This volume argues that Jack London's Martin Eden and Henry Adams' The Education of Henry Adams are two of the first works in American literature to embody the motif of existentialism. The development of the existential dilemma in each work will be supported through references to earlier European existentialist writers, with Nietzsche as a focal point.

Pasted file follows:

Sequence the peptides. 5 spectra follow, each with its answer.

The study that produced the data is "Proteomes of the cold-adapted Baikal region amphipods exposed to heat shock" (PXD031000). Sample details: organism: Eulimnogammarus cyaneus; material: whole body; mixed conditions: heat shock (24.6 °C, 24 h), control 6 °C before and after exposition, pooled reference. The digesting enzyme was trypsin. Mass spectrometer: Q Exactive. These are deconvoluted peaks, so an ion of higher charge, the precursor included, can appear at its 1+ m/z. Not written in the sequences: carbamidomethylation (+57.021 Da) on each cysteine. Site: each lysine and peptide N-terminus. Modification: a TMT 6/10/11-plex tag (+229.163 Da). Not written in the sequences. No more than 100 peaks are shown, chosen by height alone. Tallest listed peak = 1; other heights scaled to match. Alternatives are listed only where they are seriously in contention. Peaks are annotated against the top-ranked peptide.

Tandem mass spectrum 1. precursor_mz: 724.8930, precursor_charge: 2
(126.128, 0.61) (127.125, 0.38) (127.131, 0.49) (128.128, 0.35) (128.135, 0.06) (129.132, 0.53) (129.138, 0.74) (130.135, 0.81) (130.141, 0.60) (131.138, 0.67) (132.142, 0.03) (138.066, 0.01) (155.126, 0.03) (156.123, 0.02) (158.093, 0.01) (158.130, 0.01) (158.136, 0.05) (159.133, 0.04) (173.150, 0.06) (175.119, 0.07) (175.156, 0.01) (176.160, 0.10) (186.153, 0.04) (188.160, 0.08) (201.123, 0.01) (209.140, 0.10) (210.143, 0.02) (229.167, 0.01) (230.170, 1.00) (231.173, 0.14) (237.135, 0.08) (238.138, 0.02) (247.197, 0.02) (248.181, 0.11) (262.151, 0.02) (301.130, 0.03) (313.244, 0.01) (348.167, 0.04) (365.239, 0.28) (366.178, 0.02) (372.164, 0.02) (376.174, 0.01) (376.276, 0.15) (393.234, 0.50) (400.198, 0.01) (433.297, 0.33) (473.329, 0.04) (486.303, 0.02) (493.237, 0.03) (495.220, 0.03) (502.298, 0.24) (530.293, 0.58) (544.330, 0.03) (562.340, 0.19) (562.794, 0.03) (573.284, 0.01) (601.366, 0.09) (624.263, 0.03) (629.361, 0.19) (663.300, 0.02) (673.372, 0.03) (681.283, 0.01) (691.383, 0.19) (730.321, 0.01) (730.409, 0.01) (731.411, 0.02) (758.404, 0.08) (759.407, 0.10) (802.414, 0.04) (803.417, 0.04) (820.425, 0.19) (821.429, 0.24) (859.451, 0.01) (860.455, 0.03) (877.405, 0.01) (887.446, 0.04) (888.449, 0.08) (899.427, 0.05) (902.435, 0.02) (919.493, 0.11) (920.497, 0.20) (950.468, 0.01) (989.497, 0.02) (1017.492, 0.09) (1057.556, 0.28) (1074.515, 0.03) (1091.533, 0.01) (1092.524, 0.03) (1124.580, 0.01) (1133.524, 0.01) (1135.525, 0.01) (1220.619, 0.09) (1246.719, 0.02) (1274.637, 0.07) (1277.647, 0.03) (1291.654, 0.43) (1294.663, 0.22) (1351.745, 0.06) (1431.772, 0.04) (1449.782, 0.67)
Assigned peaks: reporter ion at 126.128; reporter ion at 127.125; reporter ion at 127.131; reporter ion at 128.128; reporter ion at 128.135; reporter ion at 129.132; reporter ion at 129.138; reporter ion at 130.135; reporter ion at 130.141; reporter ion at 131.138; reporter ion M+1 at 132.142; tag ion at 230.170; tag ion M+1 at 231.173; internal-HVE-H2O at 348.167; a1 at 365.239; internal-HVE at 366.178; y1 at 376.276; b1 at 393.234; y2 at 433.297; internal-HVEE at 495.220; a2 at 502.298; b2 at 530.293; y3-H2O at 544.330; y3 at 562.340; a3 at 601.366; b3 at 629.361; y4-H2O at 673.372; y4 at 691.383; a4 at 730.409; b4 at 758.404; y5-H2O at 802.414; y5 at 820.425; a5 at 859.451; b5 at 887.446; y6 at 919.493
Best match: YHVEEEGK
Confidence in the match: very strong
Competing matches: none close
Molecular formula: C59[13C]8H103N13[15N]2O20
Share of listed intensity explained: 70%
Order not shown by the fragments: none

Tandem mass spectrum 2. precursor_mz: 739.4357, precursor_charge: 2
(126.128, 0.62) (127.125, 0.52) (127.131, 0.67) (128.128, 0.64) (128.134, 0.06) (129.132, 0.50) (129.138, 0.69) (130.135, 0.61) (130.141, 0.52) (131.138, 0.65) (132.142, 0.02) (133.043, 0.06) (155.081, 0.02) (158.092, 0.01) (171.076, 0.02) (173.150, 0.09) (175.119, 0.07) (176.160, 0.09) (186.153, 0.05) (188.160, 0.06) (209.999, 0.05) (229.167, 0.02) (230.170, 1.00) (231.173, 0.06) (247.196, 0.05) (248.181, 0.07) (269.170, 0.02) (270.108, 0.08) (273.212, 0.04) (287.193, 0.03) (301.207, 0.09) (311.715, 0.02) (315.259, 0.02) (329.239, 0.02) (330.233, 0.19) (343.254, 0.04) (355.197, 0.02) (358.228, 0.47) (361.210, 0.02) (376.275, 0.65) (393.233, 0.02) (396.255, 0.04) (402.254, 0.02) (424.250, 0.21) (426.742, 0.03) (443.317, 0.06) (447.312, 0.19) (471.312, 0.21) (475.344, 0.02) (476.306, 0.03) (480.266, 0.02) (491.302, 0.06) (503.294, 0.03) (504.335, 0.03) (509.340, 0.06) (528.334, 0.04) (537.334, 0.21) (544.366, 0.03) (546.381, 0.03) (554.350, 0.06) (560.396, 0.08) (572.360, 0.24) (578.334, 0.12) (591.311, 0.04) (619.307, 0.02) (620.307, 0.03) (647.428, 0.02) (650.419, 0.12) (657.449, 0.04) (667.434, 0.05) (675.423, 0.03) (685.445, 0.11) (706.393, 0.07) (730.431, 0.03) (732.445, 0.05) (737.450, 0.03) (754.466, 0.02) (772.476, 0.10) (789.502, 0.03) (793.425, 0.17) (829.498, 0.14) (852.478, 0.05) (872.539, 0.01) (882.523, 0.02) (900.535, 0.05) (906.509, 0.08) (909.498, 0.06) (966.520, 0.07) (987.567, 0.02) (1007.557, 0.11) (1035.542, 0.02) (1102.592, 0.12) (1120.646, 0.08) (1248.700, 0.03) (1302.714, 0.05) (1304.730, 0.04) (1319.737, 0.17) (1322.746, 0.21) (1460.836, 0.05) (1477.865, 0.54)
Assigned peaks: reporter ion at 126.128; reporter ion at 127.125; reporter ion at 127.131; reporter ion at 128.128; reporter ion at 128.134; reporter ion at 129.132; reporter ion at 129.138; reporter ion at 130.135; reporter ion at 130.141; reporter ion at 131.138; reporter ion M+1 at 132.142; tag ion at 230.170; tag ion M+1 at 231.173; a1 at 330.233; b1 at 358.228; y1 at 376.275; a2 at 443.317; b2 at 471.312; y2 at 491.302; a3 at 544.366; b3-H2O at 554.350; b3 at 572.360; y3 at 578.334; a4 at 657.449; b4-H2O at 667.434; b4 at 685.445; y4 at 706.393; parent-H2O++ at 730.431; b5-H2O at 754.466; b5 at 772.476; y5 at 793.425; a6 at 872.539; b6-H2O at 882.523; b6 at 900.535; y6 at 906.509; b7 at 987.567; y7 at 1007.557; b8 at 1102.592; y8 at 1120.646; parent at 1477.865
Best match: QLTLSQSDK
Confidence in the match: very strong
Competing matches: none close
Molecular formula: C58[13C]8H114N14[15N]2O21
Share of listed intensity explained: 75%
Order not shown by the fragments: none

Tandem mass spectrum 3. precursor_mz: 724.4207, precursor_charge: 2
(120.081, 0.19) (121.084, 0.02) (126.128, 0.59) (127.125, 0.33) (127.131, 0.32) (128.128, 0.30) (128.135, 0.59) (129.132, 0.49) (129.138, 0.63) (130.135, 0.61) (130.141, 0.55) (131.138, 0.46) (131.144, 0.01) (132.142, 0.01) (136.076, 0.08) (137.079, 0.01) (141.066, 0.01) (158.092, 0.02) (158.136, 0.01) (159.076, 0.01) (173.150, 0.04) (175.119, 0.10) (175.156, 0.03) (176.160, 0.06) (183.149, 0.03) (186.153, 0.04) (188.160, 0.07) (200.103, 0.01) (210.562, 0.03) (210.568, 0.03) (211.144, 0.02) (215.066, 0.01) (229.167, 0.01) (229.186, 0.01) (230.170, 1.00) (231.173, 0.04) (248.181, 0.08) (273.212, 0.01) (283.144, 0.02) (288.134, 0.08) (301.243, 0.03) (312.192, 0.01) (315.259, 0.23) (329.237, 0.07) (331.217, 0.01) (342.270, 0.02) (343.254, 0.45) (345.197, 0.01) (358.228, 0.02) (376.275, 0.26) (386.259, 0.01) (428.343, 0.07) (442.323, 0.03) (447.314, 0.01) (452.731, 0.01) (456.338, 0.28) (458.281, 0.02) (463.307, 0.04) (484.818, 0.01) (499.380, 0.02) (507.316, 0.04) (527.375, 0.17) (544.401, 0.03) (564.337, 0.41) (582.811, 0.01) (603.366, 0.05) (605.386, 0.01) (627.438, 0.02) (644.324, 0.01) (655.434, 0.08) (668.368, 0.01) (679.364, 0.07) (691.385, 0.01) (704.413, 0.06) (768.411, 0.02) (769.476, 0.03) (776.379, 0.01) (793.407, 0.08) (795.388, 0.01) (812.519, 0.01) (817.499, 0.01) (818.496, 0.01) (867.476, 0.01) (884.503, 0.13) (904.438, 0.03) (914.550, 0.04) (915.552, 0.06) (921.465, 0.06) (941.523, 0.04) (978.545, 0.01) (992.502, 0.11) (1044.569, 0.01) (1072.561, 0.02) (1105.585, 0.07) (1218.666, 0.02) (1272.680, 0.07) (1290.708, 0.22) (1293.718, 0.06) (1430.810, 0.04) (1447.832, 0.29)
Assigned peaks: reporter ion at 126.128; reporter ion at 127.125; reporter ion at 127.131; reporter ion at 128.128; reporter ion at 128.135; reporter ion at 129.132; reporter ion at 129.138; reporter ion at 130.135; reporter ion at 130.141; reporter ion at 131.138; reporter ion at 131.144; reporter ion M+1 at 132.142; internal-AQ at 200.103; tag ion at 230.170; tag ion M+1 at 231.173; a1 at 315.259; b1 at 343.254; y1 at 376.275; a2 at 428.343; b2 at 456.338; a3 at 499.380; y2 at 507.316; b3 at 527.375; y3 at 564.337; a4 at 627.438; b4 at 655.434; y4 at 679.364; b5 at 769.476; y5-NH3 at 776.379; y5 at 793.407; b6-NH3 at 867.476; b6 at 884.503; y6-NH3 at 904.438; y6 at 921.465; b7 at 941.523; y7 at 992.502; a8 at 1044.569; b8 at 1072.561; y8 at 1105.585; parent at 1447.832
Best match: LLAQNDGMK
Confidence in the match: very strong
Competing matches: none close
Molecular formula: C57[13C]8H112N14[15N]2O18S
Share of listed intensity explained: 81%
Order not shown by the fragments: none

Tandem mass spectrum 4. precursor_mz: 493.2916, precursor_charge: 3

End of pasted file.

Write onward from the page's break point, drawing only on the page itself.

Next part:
The 19th century fin de siècle was a time of tremendous change, both materially and philosophically. The dawn of the last century was a time of great wealth and imperialistic expansion for Western civilization, but also a time in which the seeds were sown for later military conflict; the enormity of which the world had never witnessed before. From the vantage point of the post-World War years, the materialism of the fin de siècle was a decorative façade that concealed from view the underlying reality of the human abyss. The outbreak of the First World War changed all of that, and the two works examined here anticipated that change. Henry James described the underlying reality of the fin de siècle when he remarked: "To have to take it all now for what the treacherous years were all the while making for and meaning is too tragic for any words." Henry Adams and Jack London mirror this sentiment in their respective works by depicting the philosophical turbulence of the 19th century fin de siècle.